Milaca Airport patrons and guests expect anywhere from 100 to 150 airplanes to land between next Saturday and Sunday, Aug. 10-11, during the annual Fly-In.
In its 45th year, the Fly-In attracts planes big and small, reconstructed or built by hand, old and new. The two-day event offers camping and a hearty breakfast served Sunday morning by the Milaca American Legion. Airport Commissioner Ken Muller said it’s an event you won’t want to miss.
“There are some people who fly in and stay over night,” Muller said. “They camp out under the wings.”
In the past, Muller said the Fly-In has included a hot-air balloon ride with the Prisoners of War, Missing in Action balloon. That event has been canceled several times during the past few years due to weather concerns.
“We do have a really good turn out when the weather’s been nice,” Muller said.
Winsted resident Glen Weible, a retired air-traffic controller, volunteers his time during the Fly-In to help keep the planes coordinated. Weible also teaches local Boy Scout volunteers how to park the aircraft. His directions can be heard by all Fly-In participants through a speaker system for a broader experience of the event.
“It really helps with the safety and coordination,” Muller said.
Greg Herrick, owner of Golden Wings Flying Museum in Blaine, has been known to make an appearance at the Milaca Fly-In as well. His 1927 Ford tri-motor, flown by Charles Lindbergh, Amelia Earhart and other famous pilots, has been featured in the past.
“He knows about it, and he’ll fly in unannounced sometimes,” Muller said.
From biplanes to antique replica aircraft to open cockpit, to Cessnas, the Milaca Fly-In often highlights the entire spectrum of aviation history.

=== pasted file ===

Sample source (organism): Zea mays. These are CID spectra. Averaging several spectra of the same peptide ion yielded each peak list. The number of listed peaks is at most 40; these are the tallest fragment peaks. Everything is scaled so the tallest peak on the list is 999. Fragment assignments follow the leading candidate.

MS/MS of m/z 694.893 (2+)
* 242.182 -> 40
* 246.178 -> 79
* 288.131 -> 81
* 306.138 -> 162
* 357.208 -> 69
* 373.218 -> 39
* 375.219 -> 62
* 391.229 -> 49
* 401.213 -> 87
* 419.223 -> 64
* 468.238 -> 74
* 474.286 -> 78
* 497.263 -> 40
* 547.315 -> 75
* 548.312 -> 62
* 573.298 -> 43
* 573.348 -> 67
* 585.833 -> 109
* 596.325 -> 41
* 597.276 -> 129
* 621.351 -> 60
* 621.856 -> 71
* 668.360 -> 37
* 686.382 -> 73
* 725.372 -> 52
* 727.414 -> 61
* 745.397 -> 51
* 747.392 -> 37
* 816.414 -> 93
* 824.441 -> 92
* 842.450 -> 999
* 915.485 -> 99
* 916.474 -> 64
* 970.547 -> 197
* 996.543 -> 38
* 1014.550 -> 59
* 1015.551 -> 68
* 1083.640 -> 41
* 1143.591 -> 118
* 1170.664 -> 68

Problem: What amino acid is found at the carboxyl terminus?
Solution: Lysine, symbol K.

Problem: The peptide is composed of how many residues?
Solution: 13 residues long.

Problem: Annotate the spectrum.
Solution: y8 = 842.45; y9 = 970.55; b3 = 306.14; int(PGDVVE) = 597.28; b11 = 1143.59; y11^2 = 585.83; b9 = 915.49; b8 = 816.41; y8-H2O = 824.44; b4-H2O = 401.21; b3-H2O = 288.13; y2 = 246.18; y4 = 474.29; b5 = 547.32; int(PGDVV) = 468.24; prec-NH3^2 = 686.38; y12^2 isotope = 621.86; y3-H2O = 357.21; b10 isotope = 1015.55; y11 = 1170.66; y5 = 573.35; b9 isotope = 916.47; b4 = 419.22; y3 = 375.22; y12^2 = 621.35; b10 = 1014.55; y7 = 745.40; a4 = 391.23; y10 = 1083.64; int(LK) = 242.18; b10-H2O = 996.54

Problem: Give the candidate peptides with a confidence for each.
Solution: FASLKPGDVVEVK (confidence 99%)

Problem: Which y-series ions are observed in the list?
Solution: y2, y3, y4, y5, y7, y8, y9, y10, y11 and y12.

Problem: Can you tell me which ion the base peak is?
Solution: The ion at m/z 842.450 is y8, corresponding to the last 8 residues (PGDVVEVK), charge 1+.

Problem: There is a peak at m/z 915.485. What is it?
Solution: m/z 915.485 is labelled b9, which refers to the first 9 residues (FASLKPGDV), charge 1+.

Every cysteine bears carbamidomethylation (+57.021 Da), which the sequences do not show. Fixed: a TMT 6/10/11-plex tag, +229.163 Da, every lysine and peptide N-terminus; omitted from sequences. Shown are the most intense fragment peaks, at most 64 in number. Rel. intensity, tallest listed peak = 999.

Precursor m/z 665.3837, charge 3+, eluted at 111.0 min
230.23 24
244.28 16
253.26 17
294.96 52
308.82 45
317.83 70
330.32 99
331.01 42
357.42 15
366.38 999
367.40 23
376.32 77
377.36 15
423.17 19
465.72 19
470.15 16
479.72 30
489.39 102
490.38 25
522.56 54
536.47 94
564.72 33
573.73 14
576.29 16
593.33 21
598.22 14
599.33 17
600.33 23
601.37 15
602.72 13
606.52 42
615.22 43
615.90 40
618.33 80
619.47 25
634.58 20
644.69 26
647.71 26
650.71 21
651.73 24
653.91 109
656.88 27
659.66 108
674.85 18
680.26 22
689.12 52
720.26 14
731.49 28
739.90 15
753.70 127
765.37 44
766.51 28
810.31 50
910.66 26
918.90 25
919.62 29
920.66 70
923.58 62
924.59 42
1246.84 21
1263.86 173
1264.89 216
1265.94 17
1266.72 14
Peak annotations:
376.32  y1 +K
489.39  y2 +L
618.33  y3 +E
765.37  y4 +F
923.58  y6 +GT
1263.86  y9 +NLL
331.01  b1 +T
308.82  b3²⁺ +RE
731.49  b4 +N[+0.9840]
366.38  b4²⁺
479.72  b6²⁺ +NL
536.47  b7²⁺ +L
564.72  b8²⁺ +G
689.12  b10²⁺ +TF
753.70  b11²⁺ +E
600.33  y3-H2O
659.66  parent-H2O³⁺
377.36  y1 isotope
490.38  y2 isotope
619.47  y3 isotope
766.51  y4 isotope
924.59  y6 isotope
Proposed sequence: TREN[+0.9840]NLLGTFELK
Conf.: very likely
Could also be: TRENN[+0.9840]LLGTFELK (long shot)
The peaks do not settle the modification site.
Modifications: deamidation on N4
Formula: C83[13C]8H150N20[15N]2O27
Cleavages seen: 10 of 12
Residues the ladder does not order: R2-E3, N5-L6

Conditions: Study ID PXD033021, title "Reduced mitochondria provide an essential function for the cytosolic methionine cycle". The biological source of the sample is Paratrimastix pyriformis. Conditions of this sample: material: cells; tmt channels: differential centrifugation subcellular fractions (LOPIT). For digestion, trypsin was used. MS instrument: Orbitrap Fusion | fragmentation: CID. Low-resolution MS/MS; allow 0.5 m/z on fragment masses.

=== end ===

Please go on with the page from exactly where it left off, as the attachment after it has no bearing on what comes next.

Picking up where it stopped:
“It’s a whole variation of planes from World War II on up,” Muller said. “The public is welcome to come see the planes we have. There is an amazing amount of pilots out there who have built or restored their own planes.”
One aspect that has made the Milaca Fly-In so successful all these years is the rather unique grass runway the airport offers. Sometimes used for training professional and military pilots, the natural runway is certainly a feature that attracts aviation fans near and far.
“Most of the pilots swear it’s the best one in Minnesota,” Muller said.
If piloting, flying or the mechanics of aviation piques one’s interest, the Fly-In is a great way to see how far that curiosity goes. Muller, who grew up with brothers who are pilots and have their own planes, said he was inspired by a prominent Milaca man to take his interest one step further.
“I didn’t really get the bug until Pete Allen got his pilot’s license when he was 60,” he said. “So, I thought that was something I could do, too. I got my pilot’s license at 65.”
Muller enjoys taking his wife and friends flying and talking shop with the dozens of other pilots who keep their aircraft in the hangars they lease from the city.
Those hangars will be opened during the Fly-In this weekend for attendees to check out some of the local planes as well as those that come for the annual event.
A potluck dinner will be served at 5 p.m. Saturday evening with the Legion’s flag retirement ceremony following at 6 p.m. On Sunday morning, breakfast is $7 for adults, $4 for children 12 years and younger and free for children ages 3 and younger.